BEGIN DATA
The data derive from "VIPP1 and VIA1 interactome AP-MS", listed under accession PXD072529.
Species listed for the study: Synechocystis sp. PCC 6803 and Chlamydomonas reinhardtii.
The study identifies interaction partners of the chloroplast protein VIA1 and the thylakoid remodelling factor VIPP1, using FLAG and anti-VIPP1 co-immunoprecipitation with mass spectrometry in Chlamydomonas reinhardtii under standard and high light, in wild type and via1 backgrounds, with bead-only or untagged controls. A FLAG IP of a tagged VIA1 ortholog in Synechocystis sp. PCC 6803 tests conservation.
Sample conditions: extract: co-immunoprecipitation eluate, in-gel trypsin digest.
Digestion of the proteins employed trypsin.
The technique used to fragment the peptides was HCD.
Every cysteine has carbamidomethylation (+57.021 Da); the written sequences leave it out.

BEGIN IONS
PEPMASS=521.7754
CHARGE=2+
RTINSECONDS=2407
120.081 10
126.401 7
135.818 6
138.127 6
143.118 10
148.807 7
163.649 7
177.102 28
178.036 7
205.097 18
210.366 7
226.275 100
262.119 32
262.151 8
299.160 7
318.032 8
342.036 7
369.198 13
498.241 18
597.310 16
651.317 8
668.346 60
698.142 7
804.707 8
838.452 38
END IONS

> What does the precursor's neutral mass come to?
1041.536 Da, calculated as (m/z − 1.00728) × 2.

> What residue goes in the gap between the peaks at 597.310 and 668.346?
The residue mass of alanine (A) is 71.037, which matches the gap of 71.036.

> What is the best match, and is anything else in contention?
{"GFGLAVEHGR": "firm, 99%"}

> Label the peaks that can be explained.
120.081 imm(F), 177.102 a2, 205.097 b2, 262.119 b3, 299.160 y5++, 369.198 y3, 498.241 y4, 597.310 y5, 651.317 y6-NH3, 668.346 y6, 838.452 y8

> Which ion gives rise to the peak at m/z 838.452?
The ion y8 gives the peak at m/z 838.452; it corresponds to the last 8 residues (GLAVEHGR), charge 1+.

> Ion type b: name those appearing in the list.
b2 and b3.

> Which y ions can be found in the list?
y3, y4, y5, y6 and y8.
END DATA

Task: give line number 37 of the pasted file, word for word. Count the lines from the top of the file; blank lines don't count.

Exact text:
END IONS